'Women at War' Launches 2015 Journalist Lecture Series

Helen Thorpe, Angela Ricketts Discuss Women in the Military

Colorado College's Journalist-in-Residence lecture series is kicking off the second semester with a presentation that challenges assumptions about sexual politics and the role of women both at home and at war.

"Women at War: Modern Life on the Battlefront - and the Homefront" features Helen Thorpe, former first lady of Colorado and the bestselling author of "Soldier Girls: The Battles of Three Women at Home and at War" and "Just Like Us," and Angela Ricketts, acclaimed author of "No Man's War: Irreverent Confessions of an Infantry Wife." The two will appear together on stage in a moderated event, discussing the changing face of American women and the modern military.

The event will be held at 7 p.m., Wednesday, Feb. 4, in the Celeste Theatre in the Cornerstone Arts Center, 825 N. Cascade Ave., and is free and open to the public.

The presentation should be of particular interest to Colorado Springs. The United States has been at war continuously since the fall of 2001, and a sizeable percentage of American soldiers sent overseas have been women. Their experience in the American military is different from that of men: they are surrounded and far outnumbered by men, imbedded in a male culture, and looked upon as both alien and desirable.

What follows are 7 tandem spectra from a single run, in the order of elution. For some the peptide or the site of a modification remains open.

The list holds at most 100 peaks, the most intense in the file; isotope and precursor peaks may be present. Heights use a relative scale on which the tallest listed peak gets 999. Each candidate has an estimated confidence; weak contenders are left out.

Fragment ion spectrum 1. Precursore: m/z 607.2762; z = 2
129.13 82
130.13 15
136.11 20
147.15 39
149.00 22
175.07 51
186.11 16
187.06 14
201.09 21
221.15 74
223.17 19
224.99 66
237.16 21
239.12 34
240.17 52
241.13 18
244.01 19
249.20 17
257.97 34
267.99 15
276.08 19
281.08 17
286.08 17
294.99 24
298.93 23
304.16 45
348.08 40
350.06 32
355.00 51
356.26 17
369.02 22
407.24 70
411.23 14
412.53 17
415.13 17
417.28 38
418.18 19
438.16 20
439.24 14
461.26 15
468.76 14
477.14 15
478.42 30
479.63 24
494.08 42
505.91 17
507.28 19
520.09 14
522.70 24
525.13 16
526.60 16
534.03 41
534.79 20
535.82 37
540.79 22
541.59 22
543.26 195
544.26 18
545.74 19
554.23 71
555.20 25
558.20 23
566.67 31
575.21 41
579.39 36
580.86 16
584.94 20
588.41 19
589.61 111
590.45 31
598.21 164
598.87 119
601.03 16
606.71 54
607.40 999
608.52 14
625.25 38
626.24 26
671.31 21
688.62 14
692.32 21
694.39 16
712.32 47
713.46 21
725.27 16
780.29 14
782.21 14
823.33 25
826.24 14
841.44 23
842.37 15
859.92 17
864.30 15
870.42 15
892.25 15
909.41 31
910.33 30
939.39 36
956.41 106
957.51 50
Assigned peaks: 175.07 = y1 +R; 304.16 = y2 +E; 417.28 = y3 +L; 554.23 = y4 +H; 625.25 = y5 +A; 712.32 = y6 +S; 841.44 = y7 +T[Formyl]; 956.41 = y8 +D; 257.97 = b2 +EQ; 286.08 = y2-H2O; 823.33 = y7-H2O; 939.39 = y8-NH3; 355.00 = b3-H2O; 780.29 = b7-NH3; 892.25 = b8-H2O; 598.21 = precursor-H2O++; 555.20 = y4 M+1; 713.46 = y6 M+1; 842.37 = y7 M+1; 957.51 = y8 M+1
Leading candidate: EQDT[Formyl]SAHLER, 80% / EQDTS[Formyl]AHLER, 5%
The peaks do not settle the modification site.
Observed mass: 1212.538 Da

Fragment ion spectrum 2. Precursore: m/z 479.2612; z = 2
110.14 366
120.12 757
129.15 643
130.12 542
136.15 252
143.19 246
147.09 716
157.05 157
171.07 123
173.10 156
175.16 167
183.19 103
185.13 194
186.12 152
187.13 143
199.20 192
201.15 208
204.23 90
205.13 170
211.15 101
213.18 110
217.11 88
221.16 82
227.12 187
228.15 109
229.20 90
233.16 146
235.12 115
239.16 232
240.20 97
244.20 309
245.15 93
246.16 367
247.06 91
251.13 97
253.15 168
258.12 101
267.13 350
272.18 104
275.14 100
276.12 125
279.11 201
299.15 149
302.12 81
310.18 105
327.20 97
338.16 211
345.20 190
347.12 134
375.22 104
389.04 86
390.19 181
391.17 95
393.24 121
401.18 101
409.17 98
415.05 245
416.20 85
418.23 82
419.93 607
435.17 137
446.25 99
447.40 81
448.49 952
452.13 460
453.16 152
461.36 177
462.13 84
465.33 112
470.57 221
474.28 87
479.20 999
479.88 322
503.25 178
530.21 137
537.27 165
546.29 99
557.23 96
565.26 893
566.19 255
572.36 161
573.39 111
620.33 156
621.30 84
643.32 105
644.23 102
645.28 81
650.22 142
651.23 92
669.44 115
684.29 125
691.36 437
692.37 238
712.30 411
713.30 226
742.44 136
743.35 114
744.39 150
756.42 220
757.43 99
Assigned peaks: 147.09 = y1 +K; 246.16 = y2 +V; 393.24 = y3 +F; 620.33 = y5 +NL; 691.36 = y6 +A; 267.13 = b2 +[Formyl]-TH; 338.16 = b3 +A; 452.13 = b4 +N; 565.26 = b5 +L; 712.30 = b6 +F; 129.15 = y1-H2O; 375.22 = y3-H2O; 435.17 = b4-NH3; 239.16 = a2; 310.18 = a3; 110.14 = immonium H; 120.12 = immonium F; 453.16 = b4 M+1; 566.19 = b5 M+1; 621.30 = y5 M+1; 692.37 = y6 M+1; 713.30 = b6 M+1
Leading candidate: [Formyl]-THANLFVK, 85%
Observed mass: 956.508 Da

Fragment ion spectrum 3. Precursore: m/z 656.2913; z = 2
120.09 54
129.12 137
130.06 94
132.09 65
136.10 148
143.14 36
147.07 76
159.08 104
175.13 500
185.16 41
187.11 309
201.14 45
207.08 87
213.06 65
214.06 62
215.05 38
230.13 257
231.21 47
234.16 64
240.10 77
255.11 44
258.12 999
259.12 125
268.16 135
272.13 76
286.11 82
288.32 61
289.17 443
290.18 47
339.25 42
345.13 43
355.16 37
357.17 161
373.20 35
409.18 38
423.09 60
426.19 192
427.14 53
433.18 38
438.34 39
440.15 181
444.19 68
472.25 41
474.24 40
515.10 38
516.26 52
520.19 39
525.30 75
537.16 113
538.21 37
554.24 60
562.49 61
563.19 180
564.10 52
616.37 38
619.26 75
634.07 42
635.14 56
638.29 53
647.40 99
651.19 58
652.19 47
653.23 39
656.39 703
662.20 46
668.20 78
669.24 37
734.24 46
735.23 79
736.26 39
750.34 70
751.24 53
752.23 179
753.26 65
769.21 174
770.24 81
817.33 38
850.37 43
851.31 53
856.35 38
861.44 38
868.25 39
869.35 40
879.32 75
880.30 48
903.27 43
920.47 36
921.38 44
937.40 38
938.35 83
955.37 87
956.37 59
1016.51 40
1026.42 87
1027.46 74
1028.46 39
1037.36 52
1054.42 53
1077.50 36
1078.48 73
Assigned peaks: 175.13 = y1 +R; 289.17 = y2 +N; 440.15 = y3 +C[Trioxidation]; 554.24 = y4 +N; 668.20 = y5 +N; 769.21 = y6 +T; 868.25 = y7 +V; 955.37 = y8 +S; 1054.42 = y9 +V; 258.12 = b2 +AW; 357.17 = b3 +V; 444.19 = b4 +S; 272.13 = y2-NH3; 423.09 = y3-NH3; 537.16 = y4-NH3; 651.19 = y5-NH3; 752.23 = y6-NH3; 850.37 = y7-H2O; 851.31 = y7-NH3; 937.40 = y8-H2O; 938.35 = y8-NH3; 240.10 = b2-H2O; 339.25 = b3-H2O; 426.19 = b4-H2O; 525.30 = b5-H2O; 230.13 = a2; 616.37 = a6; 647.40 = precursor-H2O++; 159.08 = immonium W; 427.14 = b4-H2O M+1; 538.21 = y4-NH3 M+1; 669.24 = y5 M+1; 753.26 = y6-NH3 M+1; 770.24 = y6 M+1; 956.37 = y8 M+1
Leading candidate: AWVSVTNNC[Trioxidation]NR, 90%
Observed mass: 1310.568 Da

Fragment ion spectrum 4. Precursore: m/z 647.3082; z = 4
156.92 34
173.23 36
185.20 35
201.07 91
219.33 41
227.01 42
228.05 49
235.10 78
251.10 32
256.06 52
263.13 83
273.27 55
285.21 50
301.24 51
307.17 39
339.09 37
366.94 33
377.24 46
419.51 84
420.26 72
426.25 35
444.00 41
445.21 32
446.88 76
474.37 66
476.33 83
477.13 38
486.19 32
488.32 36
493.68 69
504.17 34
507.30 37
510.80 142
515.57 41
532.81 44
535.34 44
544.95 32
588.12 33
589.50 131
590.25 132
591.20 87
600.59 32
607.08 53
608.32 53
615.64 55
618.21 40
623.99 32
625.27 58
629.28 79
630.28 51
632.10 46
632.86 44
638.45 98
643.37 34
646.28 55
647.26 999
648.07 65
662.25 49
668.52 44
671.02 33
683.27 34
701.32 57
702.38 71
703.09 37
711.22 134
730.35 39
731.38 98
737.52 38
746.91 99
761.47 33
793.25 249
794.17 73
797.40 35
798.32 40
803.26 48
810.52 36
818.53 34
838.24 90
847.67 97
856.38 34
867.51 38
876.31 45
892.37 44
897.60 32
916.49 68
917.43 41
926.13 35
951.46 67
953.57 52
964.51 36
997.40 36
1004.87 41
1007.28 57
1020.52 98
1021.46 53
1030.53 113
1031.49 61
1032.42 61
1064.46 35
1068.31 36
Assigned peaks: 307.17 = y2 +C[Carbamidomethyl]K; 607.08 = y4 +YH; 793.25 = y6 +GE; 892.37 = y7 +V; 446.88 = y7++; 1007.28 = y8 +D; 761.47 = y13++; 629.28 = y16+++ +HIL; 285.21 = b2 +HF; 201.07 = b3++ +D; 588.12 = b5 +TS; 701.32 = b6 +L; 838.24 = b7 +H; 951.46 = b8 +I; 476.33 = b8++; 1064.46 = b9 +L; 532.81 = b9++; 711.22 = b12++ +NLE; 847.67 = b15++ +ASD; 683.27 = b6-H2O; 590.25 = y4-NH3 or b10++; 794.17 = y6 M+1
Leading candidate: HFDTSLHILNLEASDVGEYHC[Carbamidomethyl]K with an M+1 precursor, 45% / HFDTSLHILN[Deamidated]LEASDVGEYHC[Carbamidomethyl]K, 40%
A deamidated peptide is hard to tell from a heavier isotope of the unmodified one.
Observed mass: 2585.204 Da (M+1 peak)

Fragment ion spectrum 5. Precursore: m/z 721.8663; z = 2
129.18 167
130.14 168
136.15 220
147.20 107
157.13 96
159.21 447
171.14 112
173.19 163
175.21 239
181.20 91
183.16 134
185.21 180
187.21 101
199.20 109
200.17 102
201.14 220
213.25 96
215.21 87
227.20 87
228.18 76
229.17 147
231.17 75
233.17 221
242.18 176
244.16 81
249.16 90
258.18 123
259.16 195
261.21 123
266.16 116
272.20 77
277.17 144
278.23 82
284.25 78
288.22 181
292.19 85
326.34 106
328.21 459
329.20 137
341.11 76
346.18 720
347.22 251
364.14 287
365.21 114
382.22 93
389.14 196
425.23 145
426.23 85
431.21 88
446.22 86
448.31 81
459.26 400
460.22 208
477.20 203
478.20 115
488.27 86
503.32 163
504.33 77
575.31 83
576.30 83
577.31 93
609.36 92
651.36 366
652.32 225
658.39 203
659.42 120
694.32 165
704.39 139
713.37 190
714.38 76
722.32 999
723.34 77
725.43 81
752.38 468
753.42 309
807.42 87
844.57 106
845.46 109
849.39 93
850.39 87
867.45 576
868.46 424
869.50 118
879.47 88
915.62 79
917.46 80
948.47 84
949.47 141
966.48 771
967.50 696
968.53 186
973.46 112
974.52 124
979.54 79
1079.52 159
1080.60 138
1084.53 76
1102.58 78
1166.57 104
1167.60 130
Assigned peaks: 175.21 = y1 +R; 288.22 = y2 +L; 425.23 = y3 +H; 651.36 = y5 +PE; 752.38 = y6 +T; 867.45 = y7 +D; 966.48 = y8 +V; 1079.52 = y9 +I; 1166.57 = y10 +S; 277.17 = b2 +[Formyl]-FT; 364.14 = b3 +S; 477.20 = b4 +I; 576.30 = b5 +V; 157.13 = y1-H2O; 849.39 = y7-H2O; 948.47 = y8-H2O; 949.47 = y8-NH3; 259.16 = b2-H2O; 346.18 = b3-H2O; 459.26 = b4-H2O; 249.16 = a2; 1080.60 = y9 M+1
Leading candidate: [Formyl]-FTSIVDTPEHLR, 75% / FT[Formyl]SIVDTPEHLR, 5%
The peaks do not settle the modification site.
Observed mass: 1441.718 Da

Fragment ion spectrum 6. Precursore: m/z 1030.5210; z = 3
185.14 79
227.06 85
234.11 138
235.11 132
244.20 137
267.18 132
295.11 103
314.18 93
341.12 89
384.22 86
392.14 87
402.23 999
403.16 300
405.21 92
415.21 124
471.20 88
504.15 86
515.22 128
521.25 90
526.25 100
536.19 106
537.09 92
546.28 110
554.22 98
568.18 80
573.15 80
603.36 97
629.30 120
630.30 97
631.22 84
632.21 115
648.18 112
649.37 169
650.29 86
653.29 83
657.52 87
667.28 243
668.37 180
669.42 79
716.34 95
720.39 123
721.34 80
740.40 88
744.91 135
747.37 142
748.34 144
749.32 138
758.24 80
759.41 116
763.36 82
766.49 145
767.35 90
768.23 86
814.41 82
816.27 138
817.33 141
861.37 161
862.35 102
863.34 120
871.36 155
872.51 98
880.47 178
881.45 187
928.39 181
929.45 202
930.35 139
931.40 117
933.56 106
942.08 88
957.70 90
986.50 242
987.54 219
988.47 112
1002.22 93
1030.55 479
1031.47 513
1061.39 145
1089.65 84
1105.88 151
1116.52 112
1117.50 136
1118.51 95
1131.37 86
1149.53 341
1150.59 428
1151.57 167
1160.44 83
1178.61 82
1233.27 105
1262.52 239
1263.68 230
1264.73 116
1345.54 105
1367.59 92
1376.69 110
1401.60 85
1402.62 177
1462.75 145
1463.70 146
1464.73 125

Although more American women served in Iraq and Afghanistan than in any other war, their role in the military has been hotly debated. Thorpe and Ricketts' books, both published late last year, expose different the realities of women in the military.

Thorpe's book "Soldier Girls" gives a ground-level, detailed account of what happened to three women who served in the military during the last decade. Thorpe follows their lives over 12 years-their paths to the military, overseas to combat, back home…and then overseas again for two of them. And in that journey she reveals the complexity of the real-life truth and silent prejudices against women in the military.

Ricketts' book, "No Man's War: Irreverent Confessions of an Infantry Wife," pulls back the curtain on a subculture many readers know, but few ever will experience. The author thought she knew what she was in for when she eloped with an infantry lieutenant on the eve of his deployment to Somalia. Since that time, her husband, now a colonel, has been deployed eight times, serving four tours in Iraq and Afghanistan. Outspoken in her critique of the "Army machine," Ricketts celebrates the "secret sisterhood" of soldiers' wives.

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